focus on the options that best achieve our goals, while considering all the constraints.For example, autoplay video ad was one of the top choices for a few reasons: it catches people’s eyes (marketing); it is relatively
easy to implement (engineering); it is more scalable given the inconsistency of Samsung TV operating systems (product).
Step 4: user testing
Advertising's purpose is to deliver the product message to the right people. When people find the ad is helpful, they tend to show greater
interest in learning more information or buying the product. Therefore, the testing was to validate if the ad was noticeable and could
provide helpful information.
To find out the most effective design, I worked with UX researchers and conducted two types of testing:
Cafe study to learn people’s ad sentiment which was quantitative and quicker
Usability testing to verify interaction and visual design which was qualitative and deeper
The findings were instructional for decisions on design and ad business:
People liked being able to visually distinguish the ad in order to avoid going to it by mistake.
Autoplay video ad was more noticeable than static banner ad and some people commented that it added spice to the experience.
People wanted to see the price up-front if they were interested. Related information along the ad would trigger more clicks.
People showed preference on seeing TV show or movie ads, rather than cars or consumer goods.
Based on the findings, in the next iteration, I focused on ad placements that were visually different from the other components in
the TV UI and added information about the ad that would help people with their decision making. Beyond that, ads team prioritized
autoplay video ad as the top ad format and focused on TV show and movie ads as the main category we would develope business.
User Testing Results
Video Ad on home screen on TV 2018
Ad in Universal Guide on TV 2018
Video Ad in App Store on TV 2017
Video Ad in Apps Panel on TV 2016
Video Ad on home screen on TV 2016
Ad on home screen on TV 2015
Business Success - Win the Advertisers
Since the ad placements launched, ad views and clicks increased significantly. The number of views is 3 times greater
and click-through rate (CTR) doubled.
In 2017, program tune-in was improved, as the viewership of a Summer 2017 premiere
episode on a top broadcast network more than doubled (200%+lift). Also, we facilitated 10 times greater views at a subscription video streaming
app through Samsung Ads native and cross-device experiences.
UX Success - Win the Users
The advertising industry is complicated for its rules and regulations. Designing an ad platform is even more
complicated for seeking the balance between user experience and business goals. As a designer of an ad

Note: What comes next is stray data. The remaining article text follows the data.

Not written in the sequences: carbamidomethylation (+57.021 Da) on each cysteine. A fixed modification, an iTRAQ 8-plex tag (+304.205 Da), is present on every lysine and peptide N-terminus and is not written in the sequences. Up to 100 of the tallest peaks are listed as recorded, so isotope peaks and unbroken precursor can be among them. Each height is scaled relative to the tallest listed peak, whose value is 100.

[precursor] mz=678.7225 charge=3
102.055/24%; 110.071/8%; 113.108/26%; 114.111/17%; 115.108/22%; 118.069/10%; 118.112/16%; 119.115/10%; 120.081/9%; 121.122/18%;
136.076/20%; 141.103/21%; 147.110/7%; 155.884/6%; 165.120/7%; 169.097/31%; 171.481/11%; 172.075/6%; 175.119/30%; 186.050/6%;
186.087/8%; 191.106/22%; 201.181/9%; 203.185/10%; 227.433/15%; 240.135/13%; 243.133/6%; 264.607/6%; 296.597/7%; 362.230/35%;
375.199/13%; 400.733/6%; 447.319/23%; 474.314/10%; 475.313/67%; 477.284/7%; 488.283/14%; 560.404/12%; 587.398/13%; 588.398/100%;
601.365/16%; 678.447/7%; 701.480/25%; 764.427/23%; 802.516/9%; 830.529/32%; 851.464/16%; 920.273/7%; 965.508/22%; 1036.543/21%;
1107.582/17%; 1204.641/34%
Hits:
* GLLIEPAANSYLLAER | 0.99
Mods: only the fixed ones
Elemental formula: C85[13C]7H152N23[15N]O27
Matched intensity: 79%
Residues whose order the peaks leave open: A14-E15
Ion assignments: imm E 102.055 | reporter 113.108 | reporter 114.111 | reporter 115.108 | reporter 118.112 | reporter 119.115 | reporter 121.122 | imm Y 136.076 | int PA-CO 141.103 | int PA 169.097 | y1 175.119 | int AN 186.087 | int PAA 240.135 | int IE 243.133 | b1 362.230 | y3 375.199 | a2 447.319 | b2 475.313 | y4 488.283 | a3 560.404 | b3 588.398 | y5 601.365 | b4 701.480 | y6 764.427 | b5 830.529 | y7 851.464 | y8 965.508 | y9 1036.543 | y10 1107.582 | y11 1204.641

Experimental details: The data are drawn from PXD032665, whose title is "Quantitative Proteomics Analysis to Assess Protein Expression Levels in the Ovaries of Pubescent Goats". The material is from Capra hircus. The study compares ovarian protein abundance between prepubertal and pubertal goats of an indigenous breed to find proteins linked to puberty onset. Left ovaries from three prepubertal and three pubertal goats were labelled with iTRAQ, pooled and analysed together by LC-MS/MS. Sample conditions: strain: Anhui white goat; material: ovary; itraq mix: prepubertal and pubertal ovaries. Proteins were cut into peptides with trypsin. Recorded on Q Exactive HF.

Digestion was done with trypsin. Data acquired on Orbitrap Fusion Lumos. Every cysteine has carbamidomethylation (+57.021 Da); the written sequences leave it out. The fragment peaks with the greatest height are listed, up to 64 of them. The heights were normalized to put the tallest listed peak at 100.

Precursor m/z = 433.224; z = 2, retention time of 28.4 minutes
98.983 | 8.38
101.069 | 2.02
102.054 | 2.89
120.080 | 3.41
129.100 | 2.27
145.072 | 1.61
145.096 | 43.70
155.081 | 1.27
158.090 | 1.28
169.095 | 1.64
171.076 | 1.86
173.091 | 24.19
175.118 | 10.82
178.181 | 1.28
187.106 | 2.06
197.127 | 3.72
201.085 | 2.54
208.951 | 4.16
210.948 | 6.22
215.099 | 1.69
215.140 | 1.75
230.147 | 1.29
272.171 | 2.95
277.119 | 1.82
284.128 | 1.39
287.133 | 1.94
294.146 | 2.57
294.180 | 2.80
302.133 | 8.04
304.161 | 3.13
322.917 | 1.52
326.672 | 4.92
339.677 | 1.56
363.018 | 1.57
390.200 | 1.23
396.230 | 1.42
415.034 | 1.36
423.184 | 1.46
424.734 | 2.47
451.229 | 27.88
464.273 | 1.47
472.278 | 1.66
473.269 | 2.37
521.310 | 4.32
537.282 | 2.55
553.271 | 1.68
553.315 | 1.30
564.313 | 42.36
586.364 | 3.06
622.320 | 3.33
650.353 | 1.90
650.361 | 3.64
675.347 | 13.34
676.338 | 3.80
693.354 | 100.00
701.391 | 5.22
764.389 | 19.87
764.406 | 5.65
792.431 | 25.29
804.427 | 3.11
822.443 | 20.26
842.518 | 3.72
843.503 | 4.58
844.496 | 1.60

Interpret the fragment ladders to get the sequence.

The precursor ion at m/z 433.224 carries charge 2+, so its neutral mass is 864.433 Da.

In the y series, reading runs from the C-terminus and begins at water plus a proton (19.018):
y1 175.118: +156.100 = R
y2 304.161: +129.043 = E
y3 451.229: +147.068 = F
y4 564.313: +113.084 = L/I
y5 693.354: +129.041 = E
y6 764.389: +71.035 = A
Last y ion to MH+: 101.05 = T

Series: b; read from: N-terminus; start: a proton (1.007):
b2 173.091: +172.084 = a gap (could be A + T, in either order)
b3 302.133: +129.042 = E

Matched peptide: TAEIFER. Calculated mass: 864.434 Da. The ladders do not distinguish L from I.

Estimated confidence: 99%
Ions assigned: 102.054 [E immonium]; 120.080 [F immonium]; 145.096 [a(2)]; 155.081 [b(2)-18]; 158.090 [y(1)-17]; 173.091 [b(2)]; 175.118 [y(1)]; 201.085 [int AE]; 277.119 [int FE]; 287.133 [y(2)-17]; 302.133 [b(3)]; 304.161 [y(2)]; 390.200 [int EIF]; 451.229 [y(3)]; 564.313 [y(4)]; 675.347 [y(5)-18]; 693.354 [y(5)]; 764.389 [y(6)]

platform, I always believe that UX and advertising shouldn't and don't have to be enemies. My design is
driven by the philosophy that good design is good business which leads to ad formats and placements to be
native, non-intrusive and not breaking the user experience. Good ads can be useful and enjoyable to the users
while bringing more profits to the advertisers.
As a reflection of this design philosophy, in a quick poll that people were asked, in their attitude to the ads
on Samsung Ads platform, most people chose "like" and "neutral".
Design Culture Evangelism
Because design has historically been equated with aesthetics and craft, designers have been celebrated as
artistic and savants. It is a common situation that designers are experiencing misunderstanding of design from
people across functions at work. As a designer, I have been spending more time explaining what design is
than actually doing it.
Instead of adding cosmetic layers, design is a crucial cognitive ability to solve people’s problems given
the knowledge of human conditions and human needs. In the real world of business, design should be driving
product innovation instead of being subsidiary and driven by technology or business. Design can't be extra;
it needs to be a core competence.
I evangelize design thinking and establish design process in 3 ways: promote the vision of design in day-to-day
work; give design talks to product managers, engineers and more; invite people to be participants of my user research
and usability testing. Since I joined the team, noticeable changes have happened as collaboration flow and product
development process have been reshaped with design thinking incorporated. People start to think of design differently.
There is no longer any real distinction between business strategy and the design of the user experience. Although
changing workflow and changing people's mind is tough, I believe it is worth making the effort to release the power
of design and make a meaningful impact.